A comparison of unenhanced helical computerized tomography findings and renal obstruction determined by furosemide 99mtechnetium mercaptoacetyltriglycine diuretic scintirenography for patients with acute renal colic

Vincent G. Bird, Orlando Gomez-Marin, Raymond J. Leveillee, George N. Sfakianakis, Luis A. Rivas, Marco A. Amendola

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Purpose: We assessed unenhanced helical computerized tomography (CT) secondary findings as predictors of renal obstruction as determined by diuretic scintirenography, and determined their reproducibility. Materials and Methods: We performed a retrospective review of the records of 77 consecutive patients with unenhanced helical CT findings (stones and secondary findings, including renal parenchymal edema, hydronephrosis, hydroureter, perinephric fat stranding, periureteral fat stranding and extravasation) of urinary lithiasis who had also undergone concomitant diuretic scintirenography during the initial emergency room evaluation during a 1-year period. Unenhanced helical CT films were independently reviewed by 2 attending radiologists (blinded to clinical outcome) to determine interobserver variability. The results were compared to those of diuretic scintirenography. Results: Considerable interobserver variability, as evidenced by κ values ranging from 0.26 to 0.60, existed for the diagnosis of secondary findings associated with urinary lithiasis on unenhanced helical CT. There was no significant difference in terms of CT findings between patients diagnosed by diuretic scintirenography as having high grade/complete obstruction and those with partial obstruction (p values 0.24 to 0.85 for the 6 unenhanced helical CT findings analyzed). Analyses of variance followed by Tukey's pairwise comparisons showed no significant difference in average number of unenhanced helical CT findings between patients with high grade/complete obstruction (mean plus or minus standard deviation 4.4 ± 1.31), partial obstruction (4.4 ± 1.30), and decompression/no obstruction (4.2 ± 1.16). However, the mean number of unenhanced helical CT findings for patients with normal scintirenography/no obstruction (1.9 ± 1.41) was significantly different from each of the other 3 diuretic scintirenography groups. Separate logistic regression analyses showed that each unenhanced helical CT finding, except for renal parenchymal edema and urinary extravasation, was a significant predictor of "any degree of obstruction" (high grade and partial obstruction groups) compared to "no obstruction" (decompressed and no obstruction groups). Odds ratios (95% confidence interval) ranged from 6.15 (2.25, 16.82) for perinephric fat stranding to 3.41 (1.30, 8.97) for hydroureter. When these analyses were repeated after exclusion of 8 patients with bladder/passed stones, only perinephric fat stranding and periureteral fat stranding remained significant predictors of "any degree of obstruction," with respective odds ratios of 4.21 (1.49, 11.91) and 4.08 (1.31, 12.65). Conclusions: Measures of agreement between trained, independent radiologists with respect to unenhanced helical CT secondary findings show considerable variability. The average number of CT consensus findings is not helpful in differentiating patients with variable degrees of obstruction, except for those with normal scintirenography/no obstruction. Unenhanced helical CT findings, except for renal parenchymal edema and urinary extravasation, are significant predictors of "any degree of obstruction" (high grade or partial obstruction) compared to "no obstruction" (decompressed or no obstruction). Therefore, unenhanced helical CT findings may be useful for identifying patients with any degree of obstruction but do not differentiate between those with high grade and partial obstruction.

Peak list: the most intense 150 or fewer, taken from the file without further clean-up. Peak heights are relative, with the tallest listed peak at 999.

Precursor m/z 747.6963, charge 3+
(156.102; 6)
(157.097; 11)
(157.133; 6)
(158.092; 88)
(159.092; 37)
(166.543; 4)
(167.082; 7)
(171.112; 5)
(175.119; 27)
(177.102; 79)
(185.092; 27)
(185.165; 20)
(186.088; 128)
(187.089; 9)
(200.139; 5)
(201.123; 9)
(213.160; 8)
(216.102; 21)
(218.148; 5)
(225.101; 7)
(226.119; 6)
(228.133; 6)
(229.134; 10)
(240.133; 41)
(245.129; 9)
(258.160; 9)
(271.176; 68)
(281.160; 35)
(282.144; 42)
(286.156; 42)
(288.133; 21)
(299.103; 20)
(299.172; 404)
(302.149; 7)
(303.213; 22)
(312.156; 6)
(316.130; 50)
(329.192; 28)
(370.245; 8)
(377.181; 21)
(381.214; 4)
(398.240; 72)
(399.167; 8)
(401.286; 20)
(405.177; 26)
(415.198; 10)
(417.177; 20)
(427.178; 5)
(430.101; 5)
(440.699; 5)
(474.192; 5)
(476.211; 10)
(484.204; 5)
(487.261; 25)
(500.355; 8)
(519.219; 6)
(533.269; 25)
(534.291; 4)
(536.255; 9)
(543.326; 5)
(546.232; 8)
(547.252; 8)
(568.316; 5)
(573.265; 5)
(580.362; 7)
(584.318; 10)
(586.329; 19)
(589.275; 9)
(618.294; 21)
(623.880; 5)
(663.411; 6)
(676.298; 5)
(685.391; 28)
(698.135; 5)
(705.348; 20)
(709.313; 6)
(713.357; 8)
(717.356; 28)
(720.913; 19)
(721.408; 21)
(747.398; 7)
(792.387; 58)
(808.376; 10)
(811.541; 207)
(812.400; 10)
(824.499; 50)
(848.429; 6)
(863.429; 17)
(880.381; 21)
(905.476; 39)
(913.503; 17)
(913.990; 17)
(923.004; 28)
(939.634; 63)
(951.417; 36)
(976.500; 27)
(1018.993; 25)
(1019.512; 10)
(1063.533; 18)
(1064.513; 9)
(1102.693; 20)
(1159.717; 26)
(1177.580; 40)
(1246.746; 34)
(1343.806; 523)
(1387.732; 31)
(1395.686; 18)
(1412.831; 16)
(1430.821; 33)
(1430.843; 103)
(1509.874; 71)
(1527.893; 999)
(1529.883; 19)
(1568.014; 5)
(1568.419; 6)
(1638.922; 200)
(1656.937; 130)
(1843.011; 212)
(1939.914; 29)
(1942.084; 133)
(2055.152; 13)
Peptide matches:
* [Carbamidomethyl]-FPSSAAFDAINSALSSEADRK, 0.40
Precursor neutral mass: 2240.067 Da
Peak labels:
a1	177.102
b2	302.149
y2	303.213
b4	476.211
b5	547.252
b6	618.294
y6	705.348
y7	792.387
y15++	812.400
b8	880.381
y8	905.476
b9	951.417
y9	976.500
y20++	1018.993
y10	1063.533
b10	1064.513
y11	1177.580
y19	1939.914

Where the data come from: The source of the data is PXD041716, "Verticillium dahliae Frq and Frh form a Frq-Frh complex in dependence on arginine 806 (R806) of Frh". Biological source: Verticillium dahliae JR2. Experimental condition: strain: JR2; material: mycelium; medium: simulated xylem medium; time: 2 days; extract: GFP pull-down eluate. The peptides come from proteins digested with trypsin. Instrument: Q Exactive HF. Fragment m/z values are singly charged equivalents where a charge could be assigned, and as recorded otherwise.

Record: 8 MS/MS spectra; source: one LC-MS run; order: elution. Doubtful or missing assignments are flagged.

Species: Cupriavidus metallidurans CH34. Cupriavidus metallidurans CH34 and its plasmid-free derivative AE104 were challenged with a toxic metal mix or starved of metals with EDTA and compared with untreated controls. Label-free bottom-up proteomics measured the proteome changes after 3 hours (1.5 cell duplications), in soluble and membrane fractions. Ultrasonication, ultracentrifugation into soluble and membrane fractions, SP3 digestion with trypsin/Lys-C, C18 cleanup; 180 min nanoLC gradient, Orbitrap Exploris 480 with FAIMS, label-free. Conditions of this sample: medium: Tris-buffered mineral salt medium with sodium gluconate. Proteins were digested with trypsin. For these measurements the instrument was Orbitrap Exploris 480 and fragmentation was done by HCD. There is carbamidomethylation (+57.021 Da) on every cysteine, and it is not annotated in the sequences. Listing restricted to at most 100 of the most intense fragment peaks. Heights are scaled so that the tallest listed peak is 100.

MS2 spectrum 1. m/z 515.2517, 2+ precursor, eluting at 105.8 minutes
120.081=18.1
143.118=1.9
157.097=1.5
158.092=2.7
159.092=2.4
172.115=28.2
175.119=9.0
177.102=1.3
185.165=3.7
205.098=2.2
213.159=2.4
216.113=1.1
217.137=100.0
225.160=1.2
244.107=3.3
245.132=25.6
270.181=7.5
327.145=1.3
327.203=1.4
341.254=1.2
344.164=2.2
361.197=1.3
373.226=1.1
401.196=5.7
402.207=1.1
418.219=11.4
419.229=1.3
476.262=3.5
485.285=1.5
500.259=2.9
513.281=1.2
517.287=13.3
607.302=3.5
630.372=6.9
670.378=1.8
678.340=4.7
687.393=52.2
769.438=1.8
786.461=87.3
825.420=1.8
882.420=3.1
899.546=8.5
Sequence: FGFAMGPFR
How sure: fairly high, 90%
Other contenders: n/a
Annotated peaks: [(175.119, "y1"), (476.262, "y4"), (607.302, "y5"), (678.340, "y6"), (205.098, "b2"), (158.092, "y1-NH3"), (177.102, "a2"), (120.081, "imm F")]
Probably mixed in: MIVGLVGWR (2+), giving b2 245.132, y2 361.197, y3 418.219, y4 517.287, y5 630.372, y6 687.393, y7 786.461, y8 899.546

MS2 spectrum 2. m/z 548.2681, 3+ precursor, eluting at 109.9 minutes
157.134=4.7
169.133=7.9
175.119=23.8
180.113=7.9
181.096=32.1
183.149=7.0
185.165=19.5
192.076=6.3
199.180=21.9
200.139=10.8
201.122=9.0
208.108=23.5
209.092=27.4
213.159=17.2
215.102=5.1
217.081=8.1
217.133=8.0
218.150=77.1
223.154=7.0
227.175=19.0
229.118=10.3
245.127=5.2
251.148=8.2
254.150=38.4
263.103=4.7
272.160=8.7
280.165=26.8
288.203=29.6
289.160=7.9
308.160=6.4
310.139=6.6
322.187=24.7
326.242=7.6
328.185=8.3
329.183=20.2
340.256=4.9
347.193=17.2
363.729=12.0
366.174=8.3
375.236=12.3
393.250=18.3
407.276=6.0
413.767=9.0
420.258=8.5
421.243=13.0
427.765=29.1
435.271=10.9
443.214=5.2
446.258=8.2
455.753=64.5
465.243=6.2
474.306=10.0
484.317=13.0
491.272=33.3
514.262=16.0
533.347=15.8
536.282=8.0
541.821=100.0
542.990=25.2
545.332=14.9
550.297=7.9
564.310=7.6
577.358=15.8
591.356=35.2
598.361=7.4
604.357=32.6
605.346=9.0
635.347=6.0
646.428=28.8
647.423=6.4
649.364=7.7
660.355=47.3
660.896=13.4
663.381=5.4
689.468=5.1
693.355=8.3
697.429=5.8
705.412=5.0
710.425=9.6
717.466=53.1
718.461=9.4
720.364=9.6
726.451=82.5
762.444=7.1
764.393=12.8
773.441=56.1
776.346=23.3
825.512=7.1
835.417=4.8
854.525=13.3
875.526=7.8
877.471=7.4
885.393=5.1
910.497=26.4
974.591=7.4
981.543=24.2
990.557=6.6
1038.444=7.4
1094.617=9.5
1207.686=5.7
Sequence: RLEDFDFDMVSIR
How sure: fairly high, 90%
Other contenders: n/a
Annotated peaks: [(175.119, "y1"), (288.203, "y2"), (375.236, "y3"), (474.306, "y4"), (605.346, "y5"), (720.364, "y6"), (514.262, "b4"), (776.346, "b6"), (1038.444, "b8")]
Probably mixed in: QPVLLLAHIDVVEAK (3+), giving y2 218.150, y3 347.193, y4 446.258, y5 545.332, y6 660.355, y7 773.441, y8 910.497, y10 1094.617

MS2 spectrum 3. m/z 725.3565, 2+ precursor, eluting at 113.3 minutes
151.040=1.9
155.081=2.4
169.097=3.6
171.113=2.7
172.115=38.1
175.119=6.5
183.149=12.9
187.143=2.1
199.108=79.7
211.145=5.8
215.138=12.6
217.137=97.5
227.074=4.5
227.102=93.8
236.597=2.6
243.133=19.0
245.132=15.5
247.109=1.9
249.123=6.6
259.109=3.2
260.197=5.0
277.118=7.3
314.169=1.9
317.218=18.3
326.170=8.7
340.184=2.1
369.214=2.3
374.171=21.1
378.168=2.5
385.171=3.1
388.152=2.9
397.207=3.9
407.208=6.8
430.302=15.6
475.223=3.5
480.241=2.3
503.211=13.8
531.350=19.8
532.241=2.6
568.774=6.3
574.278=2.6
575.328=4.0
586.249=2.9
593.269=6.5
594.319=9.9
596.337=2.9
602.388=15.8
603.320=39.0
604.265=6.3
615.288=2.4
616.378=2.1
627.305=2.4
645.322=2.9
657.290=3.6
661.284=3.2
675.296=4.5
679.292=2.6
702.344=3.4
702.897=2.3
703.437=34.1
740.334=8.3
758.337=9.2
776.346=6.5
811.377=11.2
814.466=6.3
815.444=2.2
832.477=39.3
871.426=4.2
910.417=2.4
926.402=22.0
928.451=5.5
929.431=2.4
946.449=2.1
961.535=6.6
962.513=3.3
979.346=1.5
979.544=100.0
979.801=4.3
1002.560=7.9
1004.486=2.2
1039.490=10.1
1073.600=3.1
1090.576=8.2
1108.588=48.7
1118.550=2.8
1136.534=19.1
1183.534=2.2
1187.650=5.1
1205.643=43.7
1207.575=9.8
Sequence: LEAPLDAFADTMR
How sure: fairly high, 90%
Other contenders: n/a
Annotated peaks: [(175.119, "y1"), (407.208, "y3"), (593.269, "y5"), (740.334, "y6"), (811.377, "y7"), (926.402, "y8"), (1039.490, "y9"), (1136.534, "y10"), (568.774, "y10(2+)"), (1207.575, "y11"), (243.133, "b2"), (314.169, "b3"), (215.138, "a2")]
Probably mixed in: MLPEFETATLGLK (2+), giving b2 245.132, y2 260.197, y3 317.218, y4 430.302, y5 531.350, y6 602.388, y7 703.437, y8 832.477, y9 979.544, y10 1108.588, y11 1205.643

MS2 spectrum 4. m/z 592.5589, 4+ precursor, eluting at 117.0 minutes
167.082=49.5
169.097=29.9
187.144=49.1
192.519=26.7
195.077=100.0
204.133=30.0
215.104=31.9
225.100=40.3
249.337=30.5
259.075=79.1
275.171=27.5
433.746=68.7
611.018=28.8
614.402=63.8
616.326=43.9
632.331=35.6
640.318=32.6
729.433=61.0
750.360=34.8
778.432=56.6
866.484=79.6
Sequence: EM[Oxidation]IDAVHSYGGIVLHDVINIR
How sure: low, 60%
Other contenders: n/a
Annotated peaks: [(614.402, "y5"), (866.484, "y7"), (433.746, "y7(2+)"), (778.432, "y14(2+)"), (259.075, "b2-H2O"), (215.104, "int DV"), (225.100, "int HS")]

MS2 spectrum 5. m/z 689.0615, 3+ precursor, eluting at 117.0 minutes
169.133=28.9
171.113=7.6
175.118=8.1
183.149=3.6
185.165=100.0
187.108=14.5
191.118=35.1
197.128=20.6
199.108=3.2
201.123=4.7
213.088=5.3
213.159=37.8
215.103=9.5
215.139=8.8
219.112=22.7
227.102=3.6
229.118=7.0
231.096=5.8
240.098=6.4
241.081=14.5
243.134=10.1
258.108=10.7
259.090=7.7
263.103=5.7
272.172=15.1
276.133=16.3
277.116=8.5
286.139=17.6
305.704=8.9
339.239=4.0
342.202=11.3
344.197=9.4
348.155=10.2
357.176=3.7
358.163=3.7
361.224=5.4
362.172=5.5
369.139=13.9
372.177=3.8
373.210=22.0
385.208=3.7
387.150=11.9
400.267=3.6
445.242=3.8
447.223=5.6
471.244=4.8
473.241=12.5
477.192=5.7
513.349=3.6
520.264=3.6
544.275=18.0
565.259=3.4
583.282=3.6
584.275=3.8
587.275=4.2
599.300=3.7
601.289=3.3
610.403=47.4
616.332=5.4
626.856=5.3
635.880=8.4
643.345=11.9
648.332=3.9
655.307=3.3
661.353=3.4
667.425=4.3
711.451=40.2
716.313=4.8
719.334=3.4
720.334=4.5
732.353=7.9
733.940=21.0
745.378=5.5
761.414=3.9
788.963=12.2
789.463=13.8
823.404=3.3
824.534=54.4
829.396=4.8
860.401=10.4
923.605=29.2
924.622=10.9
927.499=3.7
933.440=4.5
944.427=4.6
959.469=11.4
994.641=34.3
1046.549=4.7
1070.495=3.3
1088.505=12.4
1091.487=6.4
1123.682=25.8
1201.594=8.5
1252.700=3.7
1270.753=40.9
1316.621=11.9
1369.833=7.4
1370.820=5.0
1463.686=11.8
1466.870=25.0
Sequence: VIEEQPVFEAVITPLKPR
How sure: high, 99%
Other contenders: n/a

Original languageEnglish (US)
Pages (from-to)1597-1603
Number of pages7
JournalJournal of Urology
Issue number4 I
StatePublished - Jan 1 2002



  • Calculi, renal
  • Colic
  • Hydronephrosis

ASJC Scopus subject areas

  • Urology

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